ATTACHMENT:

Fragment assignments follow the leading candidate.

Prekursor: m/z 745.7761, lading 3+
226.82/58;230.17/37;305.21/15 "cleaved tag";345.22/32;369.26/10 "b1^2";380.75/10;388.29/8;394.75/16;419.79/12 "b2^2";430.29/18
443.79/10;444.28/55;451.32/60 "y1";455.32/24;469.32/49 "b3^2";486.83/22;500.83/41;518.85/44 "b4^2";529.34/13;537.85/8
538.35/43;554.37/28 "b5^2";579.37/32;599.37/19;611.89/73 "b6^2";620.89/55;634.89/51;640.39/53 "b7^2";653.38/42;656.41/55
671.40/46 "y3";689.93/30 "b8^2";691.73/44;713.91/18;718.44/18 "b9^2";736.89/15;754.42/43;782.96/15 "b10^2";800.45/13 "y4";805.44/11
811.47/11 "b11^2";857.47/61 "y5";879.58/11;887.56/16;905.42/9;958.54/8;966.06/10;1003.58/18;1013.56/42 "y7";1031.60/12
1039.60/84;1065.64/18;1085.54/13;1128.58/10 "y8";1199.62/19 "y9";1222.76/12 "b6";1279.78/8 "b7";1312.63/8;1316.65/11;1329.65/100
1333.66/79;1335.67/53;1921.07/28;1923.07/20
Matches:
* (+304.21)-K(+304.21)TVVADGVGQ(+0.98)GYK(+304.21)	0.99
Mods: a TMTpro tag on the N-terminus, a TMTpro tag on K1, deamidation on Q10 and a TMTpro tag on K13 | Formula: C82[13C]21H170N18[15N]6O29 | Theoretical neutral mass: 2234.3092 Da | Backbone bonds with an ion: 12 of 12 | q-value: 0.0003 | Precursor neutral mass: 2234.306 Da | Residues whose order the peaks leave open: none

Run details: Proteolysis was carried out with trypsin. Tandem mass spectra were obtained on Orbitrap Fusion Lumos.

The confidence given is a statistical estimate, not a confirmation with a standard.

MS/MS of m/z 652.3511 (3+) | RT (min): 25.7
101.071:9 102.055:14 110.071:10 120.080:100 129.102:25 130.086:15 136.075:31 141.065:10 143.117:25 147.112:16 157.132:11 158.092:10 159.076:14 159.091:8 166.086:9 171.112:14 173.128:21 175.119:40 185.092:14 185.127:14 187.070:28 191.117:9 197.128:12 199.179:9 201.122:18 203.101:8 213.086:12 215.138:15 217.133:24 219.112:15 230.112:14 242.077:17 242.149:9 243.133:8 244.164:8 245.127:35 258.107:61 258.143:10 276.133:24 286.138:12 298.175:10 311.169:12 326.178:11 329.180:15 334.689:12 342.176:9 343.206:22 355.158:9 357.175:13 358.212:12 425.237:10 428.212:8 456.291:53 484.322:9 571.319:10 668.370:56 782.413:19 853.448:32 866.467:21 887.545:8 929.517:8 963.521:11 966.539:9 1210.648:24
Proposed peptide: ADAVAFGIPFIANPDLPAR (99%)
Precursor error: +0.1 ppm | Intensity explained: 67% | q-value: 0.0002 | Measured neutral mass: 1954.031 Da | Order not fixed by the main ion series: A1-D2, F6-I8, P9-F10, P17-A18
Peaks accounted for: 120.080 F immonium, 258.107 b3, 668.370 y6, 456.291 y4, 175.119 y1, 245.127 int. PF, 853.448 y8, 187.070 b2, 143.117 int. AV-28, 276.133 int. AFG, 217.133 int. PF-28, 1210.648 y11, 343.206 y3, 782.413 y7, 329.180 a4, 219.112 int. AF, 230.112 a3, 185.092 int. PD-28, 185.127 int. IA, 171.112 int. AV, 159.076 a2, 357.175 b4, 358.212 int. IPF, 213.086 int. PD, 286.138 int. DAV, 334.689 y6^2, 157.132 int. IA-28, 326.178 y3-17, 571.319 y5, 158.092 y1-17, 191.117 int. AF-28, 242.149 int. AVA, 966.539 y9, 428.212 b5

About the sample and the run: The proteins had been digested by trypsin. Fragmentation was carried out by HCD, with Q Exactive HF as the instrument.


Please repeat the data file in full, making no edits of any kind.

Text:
Fragment assignments follow the leading candidate.

Prekursor: m/z 745.7761, lading 3+
226.82/58;230.17/37;305.21/15 "cleaved tag";345.22/32;369.26/10 "b1^2";380.75/10;388.29/8;394.75/16;419.79/12 "b2^2";430.29/18
443.79/10;444.28/55;451.32/60 "y1";455.32/24;469.32/49 "b3^2";486.83/22;500.83/41;518.85/44 "b4^2";529.34/13;537.85/8
538.35/43;554.37/28 "b5^2";579.37/32;599.37/19;611.89/73 "b6^2";620.89/55;634.89/51;640.39/53 "b7^2";653.38/42;656.41/55
671.40/46 "y3";689.93/30 "b8^2";691.73/44;713.91/18;718.44/18 "b9^2";736.89/15;754.42/43;782.96/15 "b10^2";800.45/13 "y4";805.44/11
811.47/11 "b11^2";857.47/61 "y5";879.58/11;887.56/16;905.42/9;958.54/8;966.06/10;1003.58/18;1013.56/42 "y7";1031.60/12
1039.60/84;1065.64/18;1085.54/13;1128.58/10 "y8";1199.62/19 "y9";1222.76/12 "b6";1279.78/8 "b7";1312.63/8;1316.65/11;1329.65/100
1333.66/79;1335.67/53;1921.07/28;1923.07/20
Matches:
* (+304.21)-K(+304.21)TVVADGVGQ(+0.98)GYK(+304.21)	0.99
Mods: a TMTpro tag on the N-terminus, a TMTpro tag on K1, deamidation on Q10 and a TMTpro tag on K13 | Formula: C82[13C]21H170N18[15N]6O29 | Theoretical neutral mass: 2234.3092 Da | Backbone bonds with an ion: 12 of 12 | q-value: 0.0003 | Precursor neutral mass: 2234.306 Da | Residues whose order the peaks leave open: none

Run details: Proteolysis was carried out with trypsin. Tandem mass spectra were obtained on Orbitrap Fusion Lumos.

The confidence given is a statistical estimate, not a confirmation with a standard.

MS/MS of m/z 652.3511 (3+) | RT (min): 25.7
101.071:9 102.055:14 110.071:10 120.080:100 129.102:25 130.086:15 136.075:31 141.065:10 143.117:25 147.112:16 157.132:11 158.092:10 159.076:14 159.091:8 166.086:9 171.112:14 173.128:21 175.119:40 185.092:14 185.127:14 187.070:28 191.117:9 197.128:12 199.179:9 201.122:18 203.101:8 213.086:12 215.138:15 217.133:24 219.112:15 230.112:14 242.077:17 242.149:9 243.133:8 244.164:8 245.127:35 258.107:61 258.143:10 276.133:24 286.138:12 298.175:10 311.169:12 326.178:11 329.180:15 334.689:12 342.176:9 343.206:22 355.158:9 357.175:13 358.212:12 425.237:10 428.212:8 456.291:53 484.322:9 571.319:10 668.370:56 782.413:19 853.448:32 866.467:21 887.545:8 929.517:8 963.521:11 966.539:9 1210.648:24
Proposed peptide: ADAVAFGIPFIANPDLPAR (99%)
Precursor error: +0.1 ppm | Intensity explained: 67% | q-value: 0.0002 | Measured neutral mass: 1954.031 Da | Order not fixed by the main ion series: A1-D2, F6-I8, P9-F10, P17-A18
Peaks accounted for: 120.080 F immonium, 258.107 b3, 668.370 y6, 456.291 y4, 175.119 y1, 245.127 int. PF, 853.448 y8, 187.070 b2, 143.117 int. AV-28, 276.133 int. AFG, 217.133 int. PF-28, 1210.648 y11, 343.206 y3, 782.413 y7, 329.180 a4, 219.112 int. AF, 230.112 a3, 185.092 int. PD-28, 185.127 int. IA, 171.112 int. AV, 159.076 a2, 357.175 b4, 358.212 int. IPF, 213.086 int. PD, 286.138 int. DAV, 334.689 y6^2, 157.132 int. IA-28, 326.178 y3-17, 571.319 y5, 158.092 y1-17, 191.117 int. AF-28, 242.149 int. AVA, 966.539 y9, 428.212 b5

About the sample and the run: The proteins had been digested by trypsin. Fragmentation was carried out by HCD, with Q Exactive HF as the instrument.